Students consider the changing nature of terrorism, the motivations of terrorists, and the policy challenges for the United States.
- Explore the human dimension of the September 11 attacks by conducting an interview.
- Consider the benefits and limitations of using oral history to learn about the past.
- Assess their own views on September 11.
This lesson is designed to be completed over the course of two class periods—one day to prepare for the interviews and one day for students to share what they learned from their interviews and debrief as a class. Encourage students to film or record their interviews if possible.
Teaching about terrorism will require special sensitivity. Some students could have family members or friends who have been affected by terrorism. Misunderstandings about religion, including the relationship between Islam and terrorism, should be planned for. We encourage teachers to consider carefully the dynamics of their classrooms as they prepare to teach these materials. Discussions can take unexpected turns. Students may unwittingly offend each other. Teachers need to be aware of these possibilities and act to make their classrooms a safe place for learning. While we cannot offer a formula for dealing with all situations, being prepared will go a long way to helping students explore this difficult and important topic.
Remembering September 11, one for each student
Considering Oral Histories, one for each group
PART 1: Interview Preparation
Considering Oral History—Begin class with a brief discussion of oral history. What is oral history? Why is it important? What can we learn about a moment in history by asking questions of people who lived through it?
Ask students what they know about the attacks of September 11, 2001. What happened? Why are the attacks significant? How did people around the world react to the attacks? What might students learn from people who remember the attacks? For example, what different information could students learn about September 11 from: a firefighter who worked at Ground Zero in the days and weeks after the attacks? The husband of a person who lost their life in the attacks? A Muslim American soldier? An airline security official who was working at the time of the attacks? A security advisor to President George W. Bush? An Arab American doctor in the United States? A teacher in the Middle East who watched the attacks on TV? A police officer in Scranton, Pennsylvania?
Prepare for an Interview—Tell students that they will be interviewing someone they know about September 11. Distribute “Remembering September 11” and tell students to read the instructions and questions. Give students a few minutes to think about whom they would like to interview. Encourage them to think about the kind of information they could learn from the experiences and views of the person they are interviewing. Ask students to brainstorm three additional questions they want to ask. Students should write these questions on the handout.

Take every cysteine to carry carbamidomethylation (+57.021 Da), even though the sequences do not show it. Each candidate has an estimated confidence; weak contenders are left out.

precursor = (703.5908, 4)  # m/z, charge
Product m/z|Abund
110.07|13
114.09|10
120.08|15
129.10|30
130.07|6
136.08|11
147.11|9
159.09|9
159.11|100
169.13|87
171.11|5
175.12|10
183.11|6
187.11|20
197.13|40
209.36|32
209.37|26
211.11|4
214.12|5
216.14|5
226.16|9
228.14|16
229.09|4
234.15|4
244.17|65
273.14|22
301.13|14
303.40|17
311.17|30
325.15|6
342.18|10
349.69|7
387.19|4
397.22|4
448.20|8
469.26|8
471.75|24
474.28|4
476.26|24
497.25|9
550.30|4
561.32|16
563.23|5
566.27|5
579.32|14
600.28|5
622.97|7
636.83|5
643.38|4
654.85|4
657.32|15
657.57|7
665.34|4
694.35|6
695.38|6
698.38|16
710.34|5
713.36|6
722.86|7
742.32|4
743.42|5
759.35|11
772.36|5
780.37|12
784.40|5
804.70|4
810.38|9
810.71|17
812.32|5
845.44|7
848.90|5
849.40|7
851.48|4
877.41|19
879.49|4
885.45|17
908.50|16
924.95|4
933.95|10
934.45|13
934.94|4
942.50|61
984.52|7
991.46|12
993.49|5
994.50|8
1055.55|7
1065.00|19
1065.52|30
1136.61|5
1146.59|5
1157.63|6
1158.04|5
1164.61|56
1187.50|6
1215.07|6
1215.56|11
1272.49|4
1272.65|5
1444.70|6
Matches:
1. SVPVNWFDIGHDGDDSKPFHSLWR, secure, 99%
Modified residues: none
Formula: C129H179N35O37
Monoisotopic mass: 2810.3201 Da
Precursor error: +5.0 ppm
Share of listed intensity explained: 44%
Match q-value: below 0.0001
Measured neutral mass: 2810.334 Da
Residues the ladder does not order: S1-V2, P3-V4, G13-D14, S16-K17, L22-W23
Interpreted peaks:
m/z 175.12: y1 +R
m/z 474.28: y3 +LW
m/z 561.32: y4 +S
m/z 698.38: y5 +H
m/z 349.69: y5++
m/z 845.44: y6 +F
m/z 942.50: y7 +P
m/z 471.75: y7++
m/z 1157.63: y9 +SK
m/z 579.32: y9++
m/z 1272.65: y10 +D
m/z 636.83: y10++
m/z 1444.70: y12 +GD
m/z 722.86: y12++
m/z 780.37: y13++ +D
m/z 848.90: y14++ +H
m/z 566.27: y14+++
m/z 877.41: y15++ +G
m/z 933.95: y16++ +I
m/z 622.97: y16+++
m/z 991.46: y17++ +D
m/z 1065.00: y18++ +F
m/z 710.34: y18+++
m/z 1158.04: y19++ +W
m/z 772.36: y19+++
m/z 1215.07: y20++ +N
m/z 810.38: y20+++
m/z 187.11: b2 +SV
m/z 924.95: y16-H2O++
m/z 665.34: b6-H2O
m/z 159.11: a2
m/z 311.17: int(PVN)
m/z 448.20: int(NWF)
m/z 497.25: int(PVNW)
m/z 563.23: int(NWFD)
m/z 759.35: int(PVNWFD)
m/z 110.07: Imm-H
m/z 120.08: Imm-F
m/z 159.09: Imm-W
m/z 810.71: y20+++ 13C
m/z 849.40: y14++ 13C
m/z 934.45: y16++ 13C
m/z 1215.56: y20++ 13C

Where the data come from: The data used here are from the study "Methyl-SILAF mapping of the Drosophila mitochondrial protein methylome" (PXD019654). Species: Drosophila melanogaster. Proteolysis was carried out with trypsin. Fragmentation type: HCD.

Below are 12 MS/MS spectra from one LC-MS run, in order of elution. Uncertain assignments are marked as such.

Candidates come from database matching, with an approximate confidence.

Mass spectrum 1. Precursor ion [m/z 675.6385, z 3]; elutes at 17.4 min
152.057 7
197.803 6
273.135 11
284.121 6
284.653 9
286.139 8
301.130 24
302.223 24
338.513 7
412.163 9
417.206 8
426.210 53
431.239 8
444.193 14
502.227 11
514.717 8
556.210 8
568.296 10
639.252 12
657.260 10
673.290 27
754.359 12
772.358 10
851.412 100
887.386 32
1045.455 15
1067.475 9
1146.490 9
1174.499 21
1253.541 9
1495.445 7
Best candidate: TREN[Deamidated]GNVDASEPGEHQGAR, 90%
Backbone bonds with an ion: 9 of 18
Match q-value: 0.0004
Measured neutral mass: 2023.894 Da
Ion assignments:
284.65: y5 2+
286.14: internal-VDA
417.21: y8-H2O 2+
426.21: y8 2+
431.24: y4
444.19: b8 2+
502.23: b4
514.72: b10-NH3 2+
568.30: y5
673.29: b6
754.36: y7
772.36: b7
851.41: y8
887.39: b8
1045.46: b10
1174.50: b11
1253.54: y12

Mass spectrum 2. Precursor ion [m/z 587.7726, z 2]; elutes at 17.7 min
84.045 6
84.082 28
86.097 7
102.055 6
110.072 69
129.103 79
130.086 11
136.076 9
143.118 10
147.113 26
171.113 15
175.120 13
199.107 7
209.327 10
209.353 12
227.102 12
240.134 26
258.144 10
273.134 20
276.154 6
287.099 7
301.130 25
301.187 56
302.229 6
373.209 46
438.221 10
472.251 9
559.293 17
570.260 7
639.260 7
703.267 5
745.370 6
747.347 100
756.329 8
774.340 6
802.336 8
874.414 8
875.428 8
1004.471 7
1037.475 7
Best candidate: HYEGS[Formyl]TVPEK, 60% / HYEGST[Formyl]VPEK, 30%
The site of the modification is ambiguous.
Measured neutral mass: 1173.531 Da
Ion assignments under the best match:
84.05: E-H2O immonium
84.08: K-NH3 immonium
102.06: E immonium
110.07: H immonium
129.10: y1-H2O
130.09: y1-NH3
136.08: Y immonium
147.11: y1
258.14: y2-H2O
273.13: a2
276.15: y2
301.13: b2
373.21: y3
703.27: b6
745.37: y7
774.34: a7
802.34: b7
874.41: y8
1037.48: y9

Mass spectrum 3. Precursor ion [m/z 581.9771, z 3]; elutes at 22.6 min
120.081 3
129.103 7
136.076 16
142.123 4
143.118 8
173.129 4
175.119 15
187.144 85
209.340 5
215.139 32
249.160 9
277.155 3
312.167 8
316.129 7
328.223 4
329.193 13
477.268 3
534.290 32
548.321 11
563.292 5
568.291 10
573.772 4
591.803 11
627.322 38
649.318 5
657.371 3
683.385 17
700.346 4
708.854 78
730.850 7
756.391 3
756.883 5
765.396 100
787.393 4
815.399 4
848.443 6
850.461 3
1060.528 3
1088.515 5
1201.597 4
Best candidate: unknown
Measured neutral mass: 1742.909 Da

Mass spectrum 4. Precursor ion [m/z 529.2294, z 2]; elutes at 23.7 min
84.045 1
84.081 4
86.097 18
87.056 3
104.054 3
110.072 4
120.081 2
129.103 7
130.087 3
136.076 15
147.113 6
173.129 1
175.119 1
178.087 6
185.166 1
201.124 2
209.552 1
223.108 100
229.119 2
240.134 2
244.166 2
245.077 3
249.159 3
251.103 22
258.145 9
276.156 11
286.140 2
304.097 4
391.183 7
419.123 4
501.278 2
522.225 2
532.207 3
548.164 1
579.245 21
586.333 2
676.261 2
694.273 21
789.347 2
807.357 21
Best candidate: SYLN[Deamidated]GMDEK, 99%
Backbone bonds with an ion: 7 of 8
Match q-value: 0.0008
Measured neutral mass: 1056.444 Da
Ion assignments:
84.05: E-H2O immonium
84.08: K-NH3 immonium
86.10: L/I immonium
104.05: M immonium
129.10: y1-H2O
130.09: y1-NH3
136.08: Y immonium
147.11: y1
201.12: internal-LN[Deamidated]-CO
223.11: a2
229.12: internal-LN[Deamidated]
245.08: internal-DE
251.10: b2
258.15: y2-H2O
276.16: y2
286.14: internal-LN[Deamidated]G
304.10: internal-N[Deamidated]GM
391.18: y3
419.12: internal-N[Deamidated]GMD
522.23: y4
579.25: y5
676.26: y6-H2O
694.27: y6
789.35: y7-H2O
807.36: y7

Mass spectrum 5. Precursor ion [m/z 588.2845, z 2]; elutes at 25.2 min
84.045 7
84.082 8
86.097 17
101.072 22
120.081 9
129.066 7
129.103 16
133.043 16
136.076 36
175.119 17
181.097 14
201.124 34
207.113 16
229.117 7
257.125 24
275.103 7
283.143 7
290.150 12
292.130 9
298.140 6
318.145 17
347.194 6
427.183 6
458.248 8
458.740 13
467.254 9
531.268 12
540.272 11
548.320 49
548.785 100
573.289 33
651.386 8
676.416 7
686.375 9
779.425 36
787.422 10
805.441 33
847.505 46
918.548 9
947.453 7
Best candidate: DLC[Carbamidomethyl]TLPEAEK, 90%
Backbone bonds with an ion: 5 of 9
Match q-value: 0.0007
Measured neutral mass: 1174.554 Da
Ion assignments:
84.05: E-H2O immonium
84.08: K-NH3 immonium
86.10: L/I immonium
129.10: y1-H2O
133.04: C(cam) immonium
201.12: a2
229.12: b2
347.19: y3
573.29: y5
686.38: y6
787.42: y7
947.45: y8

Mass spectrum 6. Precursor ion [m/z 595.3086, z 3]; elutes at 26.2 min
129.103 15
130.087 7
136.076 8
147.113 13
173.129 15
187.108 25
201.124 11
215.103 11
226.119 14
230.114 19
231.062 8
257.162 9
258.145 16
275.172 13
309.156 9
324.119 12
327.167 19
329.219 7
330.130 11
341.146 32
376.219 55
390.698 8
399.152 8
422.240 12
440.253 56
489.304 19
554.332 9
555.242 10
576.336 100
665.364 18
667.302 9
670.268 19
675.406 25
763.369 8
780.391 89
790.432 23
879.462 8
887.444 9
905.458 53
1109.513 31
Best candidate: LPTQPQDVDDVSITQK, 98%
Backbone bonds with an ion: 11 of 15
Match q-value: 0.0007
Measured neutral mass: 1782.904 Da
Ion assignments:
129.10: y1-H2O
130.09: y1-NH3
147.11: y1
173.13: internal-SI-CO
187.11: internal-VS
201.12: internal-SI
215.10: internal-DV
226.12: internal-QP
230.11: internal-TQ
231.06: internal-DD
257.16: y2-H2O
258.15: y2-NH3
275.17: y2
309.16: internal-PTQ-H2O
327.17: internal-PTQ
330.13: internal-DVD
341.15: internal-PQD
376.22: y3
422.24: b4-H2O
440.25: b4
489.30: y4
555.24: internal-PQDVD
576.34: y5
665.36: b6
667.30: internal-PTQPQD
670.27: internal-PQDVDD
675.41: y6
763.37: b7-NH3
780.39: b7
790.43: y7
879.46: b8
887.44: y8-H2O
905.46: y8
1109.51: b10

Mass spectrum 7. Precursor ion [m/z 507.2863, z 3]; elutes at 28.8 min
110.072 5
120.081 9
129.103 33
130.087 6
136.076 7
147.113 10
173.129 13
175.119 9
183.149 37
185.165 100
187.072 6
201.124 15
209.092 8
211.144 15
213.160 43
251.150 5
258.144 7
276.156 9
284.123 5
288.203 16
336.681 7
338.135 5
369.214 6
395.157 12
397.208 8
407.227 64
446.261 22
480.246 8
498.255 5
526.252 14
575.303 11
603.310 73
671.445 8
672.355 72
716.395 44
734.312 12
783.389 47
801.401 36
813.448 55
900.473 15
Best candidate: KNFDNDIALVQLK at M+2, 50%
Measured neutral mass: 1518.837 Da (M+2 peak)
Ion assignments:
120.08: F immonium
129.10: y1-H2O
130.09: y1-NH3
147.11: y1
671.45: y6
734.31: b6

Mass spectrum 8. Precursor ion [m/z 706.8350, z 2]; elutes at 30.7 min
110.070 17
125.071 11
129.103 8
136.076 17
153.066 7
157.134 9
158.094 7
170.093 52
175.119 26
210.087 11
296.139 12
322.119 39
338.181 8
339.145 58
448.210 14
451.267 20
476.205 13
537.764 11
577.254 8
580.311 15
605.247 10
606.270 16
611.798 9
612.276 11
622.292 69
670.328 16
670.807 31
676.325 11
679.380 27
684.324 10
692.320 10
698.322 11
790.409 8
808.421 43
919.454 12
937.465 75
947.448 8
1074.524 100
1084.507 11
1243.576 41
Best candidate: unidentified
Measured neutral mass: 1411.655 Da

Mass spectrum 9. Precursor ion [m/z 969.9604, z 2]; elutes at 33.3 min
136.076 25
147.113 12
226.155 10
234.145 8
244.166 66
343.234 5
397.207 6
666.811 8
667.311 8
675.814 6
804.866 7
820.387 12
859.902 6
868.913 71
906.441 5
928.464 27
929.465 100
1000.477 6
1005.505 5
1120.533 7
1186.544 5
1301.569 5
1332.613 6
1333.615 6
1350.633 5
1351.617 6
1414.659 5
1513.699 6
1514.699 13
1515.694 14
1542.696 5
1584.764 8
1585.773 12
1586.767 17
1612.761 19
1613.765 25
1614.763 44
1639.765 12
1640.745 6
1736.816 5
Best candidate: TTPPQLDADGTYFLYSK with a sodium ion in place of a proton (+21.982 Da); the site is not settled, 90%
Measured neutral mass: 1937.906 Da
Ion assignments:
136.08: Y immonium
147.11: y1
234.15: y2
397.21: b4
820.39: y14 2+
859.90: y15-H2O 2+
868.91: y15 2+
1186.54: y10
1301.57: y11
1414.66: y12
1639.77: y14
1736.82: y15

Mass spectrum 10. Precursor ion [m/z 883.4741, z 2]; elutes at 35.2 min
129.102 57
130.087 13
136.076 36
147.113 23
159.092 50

Students should conduct their interview and complete “Remembering September 11.”
PART 2: Interview Debrief
Form Small Groups—Divide the class into groups of three or four and distribute “Considering Oral Histories.” Instruct students to share with their group what they learned from their interview and what their interviewee’s experiences and memories of September 11 were. Each group should record their answers to the questions on the handout. Encourage students that filmed or recorded their interviews to share a few minutes of the recordings with their group.
Share Conclusions—Gather the class together and call on students to discuss their group’s interviews. Did the interview subjects share any common memories, experiences, or attitudes? How did people’s experiences and views differ? Did students learn anything new about September 11 from conducting these interviews? In the years following the attacks, September 11 was a highly emotional topic for people across the country. Do students think this is still true today? Do students think that the fear of terrorism that emerged in the United States after September 11 shaped public opinion and policy making at the time (for example, the decision to embark on wars in Iraq and Afghanistan)? If so, how? If not, why not? Does that fear still exist today?
Do students think that conducting interviews about individuals’ experiences is a valuable way to learn about history? What are the benefits of oral history? What are its limitations?
Reassess Student Views—Ask students to reflect on their own views about September 11. How have their attitudes toward the attacks changed over time? Have students’ opinions and perspectives on September 11 changed since hearing about someone else’s personal experience?
Ask students what other stories would be important to hear to gain a fuller understanding of September 11. Tell students that there are many written accounts and audio interviews available online in which people share their memories of and reflections on September 11. For example, StoryCorps provides a compilation of audio interviews of people who were directly affected by the attacks. “Portraits of Grief” by The New York Times is based on interviews with friends and families of victims.
Have students explore accounts of September 11 and write a short essay on how two of those stories changed students’ understanding of the event.